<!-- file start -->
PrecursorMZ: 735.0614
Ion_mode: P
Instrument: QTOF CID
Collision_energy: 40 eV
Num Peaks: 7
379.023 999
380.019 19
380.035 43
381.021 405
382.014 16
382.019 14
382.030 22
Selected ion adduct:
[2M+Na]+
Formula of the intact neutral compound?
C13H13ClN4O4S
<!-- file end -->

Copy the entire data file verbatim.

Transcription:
PrecursorMZ: 735.0614
Ion_mode: P
Instrument: QTOF CID
Collision_energy: 40 eV
Num Peaks: 7
379.023 999
380.019 19
380.035 43
381.021 405
382.014 16
382.019 14
382.030 22
Selected ion adduct:
[2M+Na]+
Formula of the intact neutral compound?
C13H13ClN4O4S